You could hear it in Jay Gruden’s voice on Tuesday, when he addressed reporters. There was disappointment in Cousins and the Redskins final performance of a calendar year that went bad from day one to day 365. Frustration was evident in Gruden’s message, intentional or not, because he knows that the only way he is ultimately judged is by wins and losses.

 He’s the head coach and rankings or statistics are great – but in the end, coaches are judged by the standings

It’s not fair, but that’s the way it is. That’s why I am a big fan of using wins and losses as a PART of the evaluation when it comes to the quarterback spot, but not as the only means. If coaches are ultimately judged that way, quarterbacks must be evaluated by more than just a “process” or league-wide statistical rankings.

Hence the reason why Kirk Cousins is not worth $35 million or $30 million or anything more than a slight increase (if even that) from the deal Matthew Stafford received from the Lions.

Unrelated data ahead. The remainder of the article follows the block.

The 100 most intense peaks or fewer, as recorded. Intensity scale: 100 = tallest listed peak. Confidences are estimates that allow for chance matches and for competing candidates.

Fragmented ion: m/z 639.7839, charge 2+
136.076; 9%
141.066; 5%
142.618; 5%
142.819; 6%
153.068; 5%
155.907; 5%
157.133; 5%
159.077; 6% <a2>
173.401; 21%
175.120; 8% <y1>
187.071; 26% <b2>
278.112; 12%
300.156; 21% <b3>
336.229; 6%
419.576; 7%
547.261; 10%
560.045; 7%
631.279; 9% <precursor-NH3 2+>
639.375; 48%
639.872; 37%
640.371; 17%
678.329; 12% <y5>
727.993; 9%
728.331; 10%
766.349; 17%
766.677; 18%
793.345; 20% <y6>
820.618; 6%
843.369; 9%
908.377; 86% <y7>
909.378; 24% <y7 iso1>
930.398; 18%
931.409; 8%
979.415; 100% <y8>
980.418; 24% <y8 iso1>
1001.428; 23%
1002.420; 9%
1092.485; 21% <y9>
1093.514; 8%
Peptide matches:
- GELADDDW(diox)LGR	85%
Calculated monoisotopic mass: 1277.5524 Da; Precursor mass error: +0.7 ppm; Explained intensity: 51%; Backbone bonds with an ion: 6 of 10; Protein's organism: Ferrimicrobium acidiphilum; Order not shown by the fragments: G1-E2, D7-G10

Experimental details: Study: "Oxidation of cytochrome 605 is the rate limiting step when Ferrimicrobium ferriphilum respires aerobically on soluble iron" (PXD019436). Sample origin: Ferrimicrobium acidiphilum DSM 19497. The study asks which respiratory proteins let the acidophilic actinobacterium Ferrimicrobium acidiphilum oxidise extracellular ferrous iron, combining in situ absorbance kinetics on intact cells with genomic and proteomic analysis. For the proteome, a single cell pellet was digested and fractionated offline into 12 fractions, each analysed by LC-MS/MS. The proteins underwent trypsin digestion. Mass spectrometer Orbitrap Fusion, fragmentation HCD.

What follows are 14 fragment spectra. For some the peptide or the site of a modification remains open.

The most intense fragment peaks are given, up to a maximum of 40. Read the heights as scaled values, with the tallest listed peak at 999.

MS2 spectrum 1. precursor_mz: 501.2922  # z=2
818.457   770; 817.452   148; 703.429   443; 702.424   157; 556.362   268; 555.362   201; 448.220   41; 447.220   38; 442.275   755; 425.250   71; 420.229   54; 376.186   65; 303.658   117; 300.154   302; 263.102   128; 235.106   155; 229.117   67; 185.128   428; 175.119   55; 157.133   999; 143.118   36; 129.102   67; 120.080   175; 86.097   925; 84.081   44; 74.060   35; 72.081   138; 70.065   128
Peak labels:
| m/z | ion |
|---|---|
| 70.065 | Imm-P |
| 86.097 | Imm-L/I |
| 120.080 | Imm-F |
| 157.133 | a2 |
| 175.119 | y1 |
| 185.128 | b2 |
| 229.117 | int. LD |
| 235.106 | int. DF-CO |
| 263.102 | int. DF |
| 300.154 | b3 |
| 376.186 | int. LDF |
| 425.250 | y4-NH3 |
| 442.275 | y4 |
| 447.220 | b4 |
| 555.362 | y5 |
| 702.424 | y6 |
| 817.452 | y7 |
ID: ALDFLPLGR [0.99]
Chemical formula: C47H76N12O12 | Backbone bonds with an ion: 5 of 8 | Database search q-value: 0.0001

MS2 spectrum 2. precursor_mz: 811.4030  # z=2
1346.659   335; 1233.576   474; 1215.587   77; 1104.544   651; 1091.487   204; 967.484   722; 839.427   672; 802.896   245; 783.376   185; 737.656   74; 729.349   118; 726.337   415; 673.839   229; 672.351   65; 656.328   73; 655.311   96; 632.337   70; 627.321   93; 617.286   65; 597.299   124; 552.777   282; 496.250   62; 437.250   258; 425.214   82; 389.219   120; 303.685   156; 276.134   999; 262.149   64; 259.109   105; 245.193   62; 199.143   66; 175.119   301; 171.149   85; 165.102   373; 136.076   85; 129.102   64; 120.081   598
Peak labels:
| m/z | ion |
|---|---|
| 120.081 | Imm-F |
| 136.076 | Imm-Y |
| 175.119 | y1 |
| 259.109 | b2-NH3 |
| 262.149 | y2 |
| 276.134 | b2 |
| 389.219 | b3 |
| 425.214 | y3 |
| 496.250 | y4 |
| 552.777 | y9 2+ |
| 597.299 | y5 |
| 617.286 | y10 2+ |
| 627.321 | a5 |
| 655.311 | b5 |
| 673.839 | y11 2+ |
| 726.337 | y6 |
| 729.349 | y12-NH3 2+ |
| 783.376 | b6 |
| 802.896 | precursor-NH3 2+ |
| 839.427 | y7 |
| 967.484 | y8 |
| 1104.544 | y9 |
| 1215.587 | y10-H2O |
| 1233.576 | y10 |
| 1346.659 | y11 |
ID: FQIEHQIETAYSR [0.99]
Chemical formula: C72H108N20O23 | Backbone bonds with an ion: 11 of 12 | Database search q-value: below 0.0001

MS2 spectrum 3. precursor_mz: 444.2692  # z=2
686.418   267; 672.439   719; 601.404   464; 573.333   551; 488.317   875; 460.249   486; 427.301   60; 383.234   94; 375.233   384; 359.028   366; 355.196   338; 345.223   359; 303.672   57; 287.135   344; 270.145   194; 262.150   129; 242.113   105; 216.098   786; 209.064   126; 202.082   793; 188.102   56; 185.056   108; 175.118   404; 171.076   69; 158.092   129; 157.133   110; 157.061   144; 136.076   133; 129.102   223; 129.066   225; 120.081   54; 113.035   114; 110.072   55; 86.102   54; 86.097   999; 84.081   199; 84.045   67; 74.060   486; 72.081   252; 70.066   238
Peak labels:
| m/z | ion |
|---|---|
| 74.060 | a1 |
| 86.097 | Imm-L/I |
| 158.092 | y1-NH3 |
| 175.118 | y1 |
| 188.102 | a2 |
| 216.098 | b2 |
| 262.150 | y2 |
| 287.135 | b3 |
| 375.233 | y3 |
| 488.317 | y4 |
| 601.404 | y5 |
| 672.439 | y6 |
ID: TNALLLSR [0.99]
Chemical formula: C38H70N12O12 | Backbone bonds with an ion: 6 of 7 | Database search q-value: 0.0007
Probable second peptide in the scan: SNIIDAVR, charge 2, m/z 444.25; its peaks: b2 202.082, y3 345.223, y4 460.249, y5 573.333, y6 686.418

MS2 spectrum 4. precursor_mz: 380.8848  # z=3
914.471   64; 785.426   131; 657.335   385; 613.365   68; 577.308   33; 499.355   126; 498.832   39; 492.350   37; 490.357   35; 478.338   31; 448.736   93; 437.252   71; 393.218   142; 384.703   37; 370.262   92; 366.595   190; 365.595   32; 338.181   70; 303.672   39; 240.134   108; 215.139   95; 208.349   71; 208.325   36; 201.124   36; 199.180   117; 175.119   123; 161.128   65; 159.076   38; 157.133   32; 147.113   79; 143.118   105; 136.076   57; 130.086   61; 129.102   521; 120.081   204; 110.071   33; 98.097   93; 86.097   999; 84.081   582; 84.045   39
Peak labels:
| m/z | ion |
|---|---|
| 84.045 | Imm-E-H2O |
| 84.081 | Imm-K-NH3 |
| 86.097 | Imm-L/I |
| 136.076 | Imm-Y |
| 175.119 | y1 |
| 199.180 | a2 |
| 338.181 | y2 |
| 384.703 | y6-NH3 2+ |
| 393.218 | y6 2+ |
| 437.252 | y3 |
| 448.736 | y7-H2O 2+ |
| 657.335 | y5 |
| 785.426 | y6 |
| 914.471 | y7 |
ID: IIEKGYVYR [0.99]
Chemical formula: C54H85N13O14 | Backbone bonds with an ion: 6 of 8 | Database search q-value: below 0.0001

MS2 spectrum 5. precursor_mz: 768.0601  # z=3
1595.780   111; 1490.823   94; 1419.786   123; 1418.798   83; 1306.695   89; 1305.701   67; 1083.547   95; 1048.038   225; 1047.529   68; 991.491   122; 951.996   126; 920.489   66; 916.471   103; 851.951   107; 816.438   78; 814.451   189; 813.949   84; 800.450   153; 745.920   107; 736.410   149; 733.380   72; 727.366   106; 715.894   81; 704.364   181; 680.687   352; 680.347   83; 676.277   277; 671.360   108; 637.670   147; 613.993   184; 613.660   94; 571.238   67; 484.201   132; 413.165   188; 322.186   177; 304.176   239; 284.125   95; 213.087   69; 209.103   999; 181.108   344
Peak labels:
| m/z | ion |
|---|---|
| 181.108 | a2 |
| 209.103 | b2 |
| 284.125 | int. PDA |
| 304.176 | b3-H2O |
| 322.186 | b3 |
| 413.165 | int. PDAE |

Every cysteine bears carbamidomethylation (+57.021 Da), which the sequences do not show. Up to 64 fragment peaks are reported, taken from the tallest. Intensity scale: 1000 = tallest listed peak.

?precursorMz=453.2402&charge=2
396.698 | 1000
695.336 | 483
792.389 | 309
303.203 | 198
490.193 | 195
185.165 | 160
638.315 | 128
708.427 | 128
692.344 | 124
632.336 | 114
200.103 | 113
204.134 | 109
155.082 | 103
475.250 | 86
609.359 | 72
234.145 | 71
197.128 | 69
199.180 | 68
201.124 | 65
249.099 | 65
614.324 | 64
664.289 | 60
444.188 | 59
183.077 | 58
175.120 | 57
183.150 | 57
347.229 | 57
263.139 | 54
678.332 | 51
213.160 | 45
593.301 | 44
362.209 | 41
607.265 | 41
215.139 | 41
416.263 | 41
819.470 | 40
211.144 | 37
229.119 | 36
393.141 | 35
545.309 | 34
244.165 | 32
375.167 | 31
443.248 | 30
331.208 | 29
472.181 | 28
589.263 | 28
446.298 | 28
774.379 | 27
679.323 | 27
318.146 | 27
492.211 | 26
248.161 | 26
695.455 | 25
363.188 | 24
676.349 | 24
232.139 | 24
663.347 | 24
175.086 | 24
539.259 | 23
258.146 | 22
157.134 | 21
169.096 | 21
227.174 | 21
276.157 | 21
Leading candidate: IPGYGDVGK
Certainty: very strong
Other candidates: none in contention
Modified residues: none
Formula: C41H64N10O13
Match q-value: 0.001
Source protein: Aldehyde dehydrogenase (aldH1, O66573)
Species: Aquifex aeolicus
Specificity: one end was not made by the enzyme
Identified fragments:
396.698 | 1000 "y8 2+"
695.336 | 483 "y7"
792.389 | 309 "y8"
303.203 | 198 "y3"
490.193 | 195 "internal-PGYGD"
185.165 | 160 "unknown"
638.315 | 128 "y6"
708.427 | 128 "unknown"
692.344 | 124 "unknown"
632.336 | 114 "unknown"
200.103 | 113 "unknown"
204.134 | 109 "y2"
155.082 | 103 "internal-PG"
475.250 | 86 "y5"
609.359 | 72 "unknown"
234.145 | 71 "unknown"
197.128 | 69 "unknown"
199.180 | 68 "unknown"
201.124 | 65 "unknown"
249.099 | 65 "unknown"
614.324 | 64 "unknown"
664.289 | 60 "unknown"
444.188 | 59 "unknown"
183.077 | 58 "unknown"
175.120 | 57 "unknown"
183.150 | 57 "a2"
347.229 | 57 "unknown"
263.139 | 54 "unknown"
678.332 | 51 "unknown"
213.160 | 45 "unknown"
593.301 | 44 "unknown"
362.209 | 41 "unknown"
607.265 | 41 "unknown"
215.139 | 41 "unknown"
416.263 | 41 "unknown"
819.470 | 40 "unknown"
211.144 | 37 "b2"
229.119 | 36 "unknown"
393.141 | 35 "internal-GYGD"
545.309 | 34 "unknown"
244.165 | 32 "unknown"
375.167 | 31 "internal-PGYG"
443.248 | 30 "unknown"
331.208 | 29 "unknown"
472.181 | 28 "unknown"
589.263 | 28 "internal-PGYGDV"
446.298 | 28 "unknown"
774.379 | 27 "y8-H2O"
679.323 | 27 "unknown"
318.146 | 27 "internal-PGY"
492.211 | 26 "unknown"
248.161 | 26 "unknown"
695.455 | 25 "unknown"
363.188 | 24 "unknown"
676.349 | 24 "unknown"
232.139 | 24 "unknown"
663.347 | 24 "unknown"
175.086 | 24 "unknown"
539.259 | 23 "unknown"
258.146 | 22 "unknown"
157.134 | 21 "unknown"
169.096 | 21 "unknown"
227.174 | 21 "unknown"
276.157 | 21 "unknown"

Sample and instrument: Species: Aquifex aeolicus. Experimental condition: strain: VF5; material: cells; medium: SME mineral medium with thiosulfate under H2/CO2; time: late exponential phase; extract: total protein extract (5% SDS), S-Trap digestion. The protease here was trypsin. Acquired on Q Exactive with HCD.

If he’s willing to sign with the Redskins for the approximate deal that Stafford signed last summer, then the Redskins should proceed.

Stafford signed a five-year, $135 million-dollar extension, with a $50 million signing bonus and $92 million in overall guarantees. His average salary per Spotrac.com is $27.0 million. He was/is guaranteed $60.5 million at signing.

Cousins has not had as long of a track record as Stafford and he wasn’t a number one overall pick like Stafford was but both quarterbacks have been unable to purely carry their teams on their respective backs.